private boolean authenticate(HttpServletRequest request) {
-        User user = null;
         if (m_useAuth) {
             User user = m_authService.authenticate(request);
+            if (user == null) {
+                m_log.log(LogService.LOG_INFO, "Authentication failure!");
+            }
+            return (user != null);
         }
-        if (user == null) {
-            m_log.log(LogService.LOG_INFO, "Authentication failure!");
-        }
-        return (user != null);
+        return true;
     }
 
-Note that this implementation does not tell *how* the authentication should occur, only that
it should occur. How the authentication is performed, is determined internally by the `AuthenticationService`,
with the help of the registered `AuthenticationProcessor`s.
+Note that this implementation does not tell *how* the authentication should occur, only that
it should occur. How the authentication is performed, is determined internally by the <tt>AuthenticationService</tt>,
with the help of the registered <tt>AuthenticationProcessor</tt>s.
 
 ### Configuring the connection factory
 
-Now that the remote service itself is no longer accepting unauthenticated requests, we need
to supply the credentials to access this service to the `ConnectionFactory` service. This
service can be configured using the PID `org.apache.ace.connectionfactory` (*note that it
is a configuration factory!*), which would result in the following configuration for accessing
our `BundleServlet`:
+Now that the remote service itself is no longer accepting unauthenticated requests, we need
to supply the credentials to access this service to the <tt>ConnectionFactory</tt>
service. This service can be configured using the PID <tt>org.apache.ace.connectionfactory</tt>
(*note that it is a configuration factory!*), which would result in the following configuration
for accessing our <tt>BundleServlet</tt>:
 
     :::properties
     # What kind of authentication should we supply
@@ -177,7 +180,7 @@ Now that the remote service itself is no
     # What is the base URL that these credentials apply to:
     authentication.baseURL = http://localhost:8080/obr/
 
-When this configuration is supplied to the `ConnectionFactory`, it will provide a basic HTTP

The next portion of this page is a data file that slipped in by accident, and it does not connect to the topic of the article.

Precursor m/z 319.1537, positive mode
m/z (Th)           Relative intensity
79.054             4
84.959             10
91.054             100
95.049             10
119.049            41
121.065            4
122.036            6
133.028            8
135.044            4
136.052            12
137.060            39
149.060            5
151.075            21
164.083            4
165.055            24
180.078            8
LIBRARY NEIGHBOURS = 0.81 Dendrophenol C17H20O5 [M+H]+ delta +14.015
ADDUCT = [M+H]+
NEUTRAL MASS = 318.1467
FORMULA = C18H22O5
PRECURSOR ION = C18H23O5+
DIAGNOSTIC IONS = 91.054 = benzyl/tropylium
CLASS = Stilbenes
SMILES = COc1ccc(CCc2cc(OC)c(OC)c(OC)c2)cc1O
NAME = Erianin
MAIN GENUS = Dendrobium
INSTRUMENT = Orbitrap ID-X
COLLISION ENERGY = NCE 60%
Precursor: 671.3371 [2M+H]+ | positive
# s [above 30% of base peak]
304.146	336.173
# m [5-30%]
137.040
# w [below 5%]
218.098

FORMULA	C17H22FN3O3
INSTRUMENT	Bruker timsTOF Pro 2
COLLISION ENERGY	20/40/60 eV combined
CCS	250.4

authentication header to each connection created for any URL starting with "http://localhost:8080/obr/"[^6].

+When this configuration is supplied to the <tt>ConnectionFactory</tt>, it will
provide a basic HTTP authentication header to each connection created for any URL starting
with "<tt>http://localhost:8080/obr/</tt>"[^6]. 
 
 ### Configuring the management agent
 
@@ -188,10 +191,10 @@ When this configuration is supplied to t
 
 [^2]: Assuming that all components in the ACE server are trusted and obtained from trusted
sources. If untrusted components would be allowed, we need to add authentication to these
communication paths as well.
 
-[^3]: It is up to the implementation of `AuthenticationService` whether the *first* found
user is returned, or whether it checks if all authentication processors yield the *same* user,
or any other strategy that is desired.
+[^3]: It is up to the implementation of <tt>AuthenticationService</tt> whether
the *first* found user is returned, or whether it checks if all authentication processors
yield the *same* user, or any other strategy that is desired.
 
 [^4]: Amongst others, any number of log-endpoints can be defined, at least one is needed
for the audit log to be synchronized between target and ACE server.
 
 [^5]: Note that we're using a configuration dependency for this service. This way, the configuration
**must** be present before the service itself is registered, which allows us to determine
if authentication should be used or not.
 
-[^6]: Currently, a simple `String#startsWith()` is used to determine whether or not a URL
matches a configuration. This might change in the future when a more sophisticated URL-matching
strategy is needed.
+[^6]: Currently, a simple <tt>String#startsWith()</tt> is used to determine whether
or not a URL matches a configuration. This might change in the future when a more sophisticated
URL-matching strategy is needed.